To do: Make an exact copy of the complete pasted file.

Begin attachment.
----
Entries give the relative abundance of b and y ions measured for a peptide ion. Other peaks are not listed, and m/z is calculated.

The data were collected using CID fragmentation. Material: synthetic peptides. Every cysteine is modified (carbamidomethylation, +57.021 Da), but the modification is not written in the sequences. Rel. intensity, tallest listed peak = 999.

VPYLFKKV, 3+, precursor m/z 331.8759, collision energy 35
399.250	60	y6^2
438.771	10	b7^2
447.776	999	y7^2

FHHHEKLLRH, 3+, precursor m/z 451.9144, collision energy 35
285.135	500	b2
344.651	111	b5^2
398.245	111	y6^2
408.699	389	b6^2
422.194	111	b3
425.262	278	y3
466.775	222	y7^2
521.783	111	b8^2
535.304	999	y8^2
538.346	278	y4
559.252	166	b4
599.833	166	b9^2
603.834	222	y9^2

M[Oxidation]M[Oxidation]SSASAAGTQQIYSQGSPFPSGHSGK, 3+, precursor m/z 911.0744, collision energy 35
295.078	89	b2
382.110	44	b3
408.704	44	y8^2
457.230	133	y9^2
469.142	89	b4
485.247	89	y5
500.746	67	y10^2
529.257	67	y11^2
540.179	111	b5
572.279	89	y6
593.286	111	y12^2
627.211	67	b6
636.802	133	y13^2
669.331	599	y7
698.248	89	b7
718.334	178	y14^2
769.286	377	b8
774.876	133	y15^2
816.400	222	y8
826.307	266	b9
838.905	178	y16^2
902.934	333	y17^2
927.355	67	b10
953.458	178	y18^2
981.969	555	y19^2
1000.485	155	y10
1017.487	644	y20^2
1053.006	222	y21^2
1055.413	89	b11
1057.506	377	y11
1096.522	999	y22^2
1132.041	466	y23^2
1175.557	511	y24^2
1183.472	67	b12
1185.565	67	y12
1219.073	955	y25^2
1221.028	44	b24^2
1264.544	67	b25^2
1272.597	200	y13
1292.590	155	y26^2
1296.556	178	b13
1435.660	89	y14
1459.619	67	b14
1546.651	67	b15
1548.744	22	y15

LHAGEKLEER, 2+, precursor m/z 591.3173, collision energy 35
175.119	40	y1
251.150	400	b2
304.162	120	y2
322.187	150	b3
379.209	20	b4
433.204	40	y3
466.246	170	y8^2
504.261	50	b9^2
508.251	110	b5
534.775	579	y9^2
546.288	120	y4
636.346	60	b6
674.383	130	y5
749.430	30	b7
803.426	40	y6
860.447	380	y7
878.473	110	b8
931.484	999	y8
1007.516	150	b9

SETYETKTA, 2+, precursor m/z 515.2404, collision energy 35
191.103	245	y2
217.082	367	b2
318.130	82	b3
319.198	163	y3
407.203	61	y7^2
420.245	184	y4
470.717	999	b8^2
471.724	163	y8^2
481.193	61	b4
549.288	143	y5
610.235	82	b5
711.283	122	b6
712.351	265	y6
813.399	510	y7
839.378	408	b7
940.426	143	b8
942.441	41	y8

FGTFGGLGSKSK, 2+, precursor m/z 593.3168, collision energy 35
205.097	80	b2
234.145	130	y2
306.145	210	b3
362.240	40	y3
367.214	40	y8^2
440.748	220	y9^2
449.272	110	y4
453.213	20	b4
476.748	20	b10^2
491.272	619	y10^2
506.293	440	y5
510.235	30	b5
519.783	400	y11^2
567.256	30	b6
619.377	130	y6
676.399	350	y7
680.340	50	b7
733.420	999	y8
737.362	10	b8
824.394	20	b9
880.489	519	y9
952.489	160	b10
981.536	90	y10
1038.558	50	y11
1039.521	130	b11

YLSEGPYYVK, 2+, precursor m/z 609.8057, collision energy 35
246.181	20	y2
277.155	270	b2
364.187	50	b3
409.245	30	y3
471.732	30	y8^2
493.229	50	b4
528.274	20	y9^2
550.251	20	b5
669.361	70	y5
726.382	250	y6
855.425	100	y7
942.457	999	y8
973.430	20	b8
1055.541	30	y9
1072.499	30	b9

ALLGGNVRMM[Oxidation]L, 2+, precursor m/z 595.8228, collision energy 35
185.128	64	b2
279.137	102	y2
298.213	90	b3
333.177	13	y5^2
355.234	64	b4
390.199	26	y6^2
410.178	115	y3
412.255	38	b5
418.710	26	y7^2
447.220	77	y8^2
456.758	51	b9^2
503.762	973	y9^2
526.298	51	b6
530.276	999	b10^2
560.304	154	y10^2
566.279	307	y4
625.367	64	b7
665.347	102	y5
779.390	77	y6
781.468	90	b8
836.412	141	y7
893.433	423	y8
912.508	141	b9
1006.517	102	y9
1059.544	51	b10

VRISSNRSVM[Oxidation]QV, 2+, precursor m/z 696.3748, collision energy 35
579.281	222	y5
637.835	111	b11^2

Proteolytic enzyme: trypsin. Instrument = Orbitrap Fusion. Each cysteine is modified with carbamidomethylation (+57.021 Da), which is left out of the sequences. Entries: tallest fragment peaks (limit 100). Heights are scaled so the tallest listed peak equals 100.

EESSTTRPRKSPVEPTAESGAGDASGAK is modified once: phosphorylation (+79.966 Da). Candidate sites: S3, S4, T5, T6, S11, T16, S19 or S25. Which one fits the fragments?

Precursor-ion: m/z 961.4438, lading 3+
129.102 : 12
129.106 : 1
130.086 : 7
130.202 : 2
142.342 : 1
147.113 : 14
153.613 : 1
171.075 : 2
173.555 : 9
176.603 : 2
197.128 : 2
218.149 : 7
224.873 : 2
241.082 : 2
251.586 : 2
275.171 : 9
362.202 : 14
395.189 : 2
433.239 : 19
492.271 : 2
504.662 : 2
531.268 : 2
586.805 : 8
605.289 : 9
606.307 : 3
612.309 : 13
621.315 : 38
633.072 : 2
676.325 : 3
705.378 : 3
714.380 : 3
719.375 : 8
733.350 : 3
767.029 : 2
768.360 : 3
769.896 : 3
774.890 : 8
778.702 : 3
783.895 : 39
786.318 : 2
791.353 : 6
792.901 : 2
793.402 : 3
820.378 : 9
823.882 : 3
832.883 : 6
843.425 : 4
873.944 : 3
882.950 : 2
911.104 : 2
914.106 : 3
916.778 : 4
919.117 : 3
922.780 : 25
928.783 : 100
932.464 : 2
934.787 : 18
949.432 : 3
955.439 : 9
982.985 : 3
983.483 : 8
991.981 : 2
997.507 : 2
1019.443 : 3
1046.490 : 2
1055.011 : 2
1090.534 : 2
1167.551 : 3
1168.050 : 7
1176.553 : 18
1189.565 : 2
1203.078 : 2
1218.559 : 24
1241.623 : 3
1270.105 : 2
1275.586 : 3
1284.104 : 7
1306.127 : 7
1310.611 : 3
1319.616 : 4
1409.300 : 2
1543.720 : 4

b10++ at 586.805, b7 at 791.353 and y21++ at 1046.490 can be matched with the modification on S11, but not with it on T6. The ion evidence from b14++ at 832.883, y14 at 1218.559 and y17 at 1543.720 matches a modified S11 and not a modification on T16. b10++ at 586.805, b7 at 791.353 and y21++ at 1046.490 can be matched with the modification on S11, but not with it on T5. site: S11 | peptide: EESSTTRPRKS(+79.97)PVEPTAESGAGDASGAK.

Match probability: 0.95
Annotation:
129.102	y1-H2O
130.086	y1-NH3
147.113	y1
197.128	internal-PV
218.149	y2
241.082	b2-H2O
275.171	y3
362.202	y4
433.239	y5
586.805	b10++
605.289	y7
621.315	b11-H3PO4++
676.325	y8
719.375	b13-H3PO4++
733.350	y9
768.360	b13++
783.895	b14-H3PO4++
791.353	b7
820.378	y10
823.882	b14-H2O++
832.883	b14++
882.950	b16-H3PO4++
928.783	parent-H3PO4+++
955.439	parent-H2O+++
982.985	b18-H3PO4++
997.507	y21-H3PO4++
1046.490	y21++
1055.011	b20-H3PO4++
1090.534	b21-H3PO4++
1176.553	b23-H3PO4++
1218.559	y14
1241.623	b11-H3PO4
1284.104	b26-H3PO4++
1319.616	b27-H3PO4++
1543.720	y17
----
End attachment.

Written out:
Entries give the relative abundance of b and y ions measured for a peptide ion. Other peaks are not listed, and m/z is calculated.

The data were collected using CID fragmentation. Material: synthetic peptides. Every cysteine is modified (carbamidomethylation, +57.021 Da), but the modification is not written in the sequences. Rel. intensity, tallest listed peak = 999.

VPYLFKKV, 3+, precursor m/z 331.8759, collision energy 35
399.250	60	y6^2
438.771	10	b7^2
447.776	999	y7^2

FHHHEKLLRH, 3+, precursor m/z 451.9144, collision energy 35
285.135	500	b2
344.651	111	b5^2
398.245	111	y6^2
408.699	389	b6^2
422.194	111	b3
425.262	278	y3
466.775	222	y7^2
521.783	111	b8^2
535.304	999	y8^2
538.346	278	y4
559.252	166	b4
599.833	166	b9^2
603.834	222	y9^2

M[Oxidation]M[Oxidation]SSASAAGTQQIYSQGSPFPSGHSGK, 3+, precursor m/z 911.0744, collision energy 35
295.078	89	b2
382.110	44	b3
408.704	44	y8^2
457.230	133	y9^2
469.142	89	b4
485.247	89	y5
500.746	67	y10^2
529.257	67	y11^2
540.179	111	b5
572.279	89	y6
593.286	111	y12^2
627.211	67	b6
636.802	133	y13^2
669.331	599	y7
698.248	89	b7
718.334	178	y14^2
769.286	377	b8
774.876	133	y15^2
816.400	222	y8
826.307	266	b9
838.905	178	y16^2
902.934	333	y17^2
927.355	67	b10
953.458	178	y18^2
981.969	555	y19^2
1000.485	155	y10
1017.487	644	y20^2
1053.006	222	y21^2
1055.413	89	b11
1057.506	377	y11
1096.522	999	y22^2
1132.041	466	y23^2
1175.557	511	y24^2
1183.472	67	b12
1185.565	67	y12
1219.073	955	y25^2
1221.028	44	b24^2
1264.544	67	b25^2
1272.597	200	y13
1292.590	155	y26^2
1296.556	178	b13
1435.660	89	y14
1459.619	67	b14
1546.651	67	b15
1548.744	22	y15

LHAGEKLEER, 2+, precursor m/z 591.3173, collision energy 35
175.119	40	y1
251.150	400	b2
304.162	120	y2
322.187	150	b3
379.209	20	b4
433.204	40	y3
466.246	170	y8^2
504.261	50	b9^2
508.251	110	b5
534.775	579	y9^2
546.288	120	y4
636.346	60	b6
674.383	130	y5
749.430	30	b7
803.426	40	y6
860.447	380	y7
878.473	110	b8
931.484	999	y8
1007.516	150	b9

SETYETKTA, 2+, precursor m/z 515.2404, collision energy 35
191.103	245	y2
217.082	367	b2
318.130	82	b3
319.198	163	y3
407.203	61	y7^2
420.245	184	y4
470.717	999	b8^2
471.724	163	y8^2
481.193	61	b4
549.288	143	y5
610.235	82	b5
711.283	122	b6
712.351	265	y6
813.399	510	y7
839.378	408	b7
940.426	143	b8
942.441	41	y8

FGTFGGLGSKSK, 2+, precursor m/z 593.3168, collision energy 35
205.097	80	b2
234.145	130	y2
306.145	210	b3
362.240	40	y3
367.214	40	y8^2
440.748	220	y9^2
449.272	110	y4
453.213	20	b4
476.748	20	b10^2
491.272	619	y10^2
506.293	440	y5
510.235	30	b5
519.783	400	y11^2
567.256	30	b6
619.377	130	y6
676.399	350	y7
680.340	50	b7
733.420	999	y8
737.362	10	b8
824.394	20	b9
880.489	519	y9
952.489	160	b10
981.536	90	y10
1038.558	50	y11
1039.521	130	b11

YLSEGPYYVK, 2+, precursor m/z 609.8057, collision energy 35
246.181	20	y2
277.155	270	b2
364.187	50	b3
409.245	30	y3
471.732	30	y8^2
493.229	50	b4
528.274	20	y9^2
550.251	20	b5
669.361	70	y5
726.382	250	y6
855.425	100	y7
942.457	999	y8
973.430	20	b8
1055.541	30	y9
1072.499	30	b9

ALLGGNVRMM[Oxidation]L, 2+, precursor m/z 595.8228, collision energy 35
185.128	64	b2
279.137	102	y2
298.213	90	b3
333.177	13	y5^2
355.234	64	b4
390.199	26	y6^2
410.178	115	y3
412.255	38	b5
418.710	26	y7^2
447.220	77	y8^2
456.758	51	b9^2
503.762	973	y9^2
526.298	51	b6
530.276	999	b10^2
560.304	154	y10^2
566.279	307	y4
625.367	64	b7
665.347	102	y5
779.390	77	y6
781.468	90	b8
836.412	141	y7
893.433	423	y8
912.508	141	b9
1006.517	102	y9
1059.544	51	b10

VRISSNRSVM[Oxidation]QV, 2+, precursor m/z 696.3748, collision energy 35
579.281	222	y5
637.835	111	b11^2

Proteolytic enzyme: trypsin. Instrument = Orbitrap Fusion. Each cysteine is modified with carbamidomethylation (+57.021 Da), which is left out of the sequences. Entries: tallest fragment peaks (limit 100). Heights are scaled so the tallest listed peak equals 100.

EESSTTRPRKSPVEPTAESGAGDASGAK is modified once: phosphorylation (+79.966 Da). Candidate sites: S3, S4, T5, T6, S11, T16, S19 or S25. Which one fits the fragments?

Precursor-ion: m/z 961.4438, lading 3+
129.102 : 12
129.106 : 1
130.086 : 7
130.202 : 2
142.342 : 1
147.113 : 14
153.613 : 1
171.075 : 2
173.555 : 9
176.603 : 2
197.128 : 2
218.149 : 7
224.873 : 2
241.082 : 2
251.586 : 2
275.171 : 9
362.202 : 14
395.189 : 2
433.239 : 19
492.271 : 2
504.662 : 2
531.268 : 2
586.805 : 8
605.289 : 9
606.307 : 3
612.309 : 13
621.315 : 38
633.072 : 2
676.325 : 3
705.378 : 3
714.380 : 3
719.375 : 8
733.350 : 3
767.029 : 2
768.360 : 3
769.896 : 3
774.890 : 8
778.702 : 3
783.895 : 39
786.318 : 2
791.353 : 6
792.901 : 2
793.402 : 3
820.378 : 9
823.882 : 3
832.883 : 6
843.425 : 4
873.944 : 3
882.950 : 2
911.104 : 2
914.106 : 3
916.778 : 4
919.117 : 3
922.780 : 25
928.783 : 100
932.464 : 2
934.787 : 18
949.432 : 3
955.439 : 9
982.985 : 3
983.483 : 8
991.981 : 2
997.507 : 2
1019.443 : 3
1046.490 : 2
1055.011 : 2
1090.534 : 2
1167.551 : 3
1168.050 : 7
1176.553 : 18
1189.565 : 2
1203.078 : 2
1218.559 : 24
1241.623 : 3
1270.105 : 2
1275.586 : 3
1284.104 : 7
1306.127 : 7
1310.611 : 3
1319.616 : 4
1409.300 : 2
1543.720 : 4

b10++ at 586.805, b7 at 791.353 and y21++ at 1046.490 can be matched with the modification on S11, but not with it on T6. The ion evidence from b14++ at 832.883, y14 at 1218.559 and y17 at 1543.720 matches a modified S11 and not a modification on T16. b10++ at 586.805, b7 at 791.353 and y21++ at 1046.490 can be matched with the modification on S11, but not with it on T5. site: S11 | peptide: EESSTTRPRKS(+79.97)PVEPTAESGAGDASGAK.

Match probability: 0.95
Annotation:
129.102	y1-H2O
130.086	y1-NH3
147.113	y1
197.128	internal-PV
218.149	y2
241.082	b2-H2O
275.171	y3
362.202	y4
433.239	y5
586.805	b10++
605.289	y7
621.315	b11-H3PO4++
676.325	y8
719.375	b13-H3PO4++
733.350	y9
768.360	b13++
783.895	b14-H3PO4++
791.353	b7
820.378	y10
823.882	b14-H2O++
832.883	b14++
882.950	b16-H3PO4++
928.783	parent-H3PO4+++
955.439	parent-H2O+++
982.985	b18-H3PO4++
997.507	y21-H3PO4++
1046.490	y21++
1055.011	b20-H3PO4++
1090.534	b21-H3PO4++
1176.553	b23-H3PO4++
1218.559	y14
1241.623	b11-H3PO4
1284.104	b26-H3PO4++
1319.616	b27-H3PO4++
1543.720	y17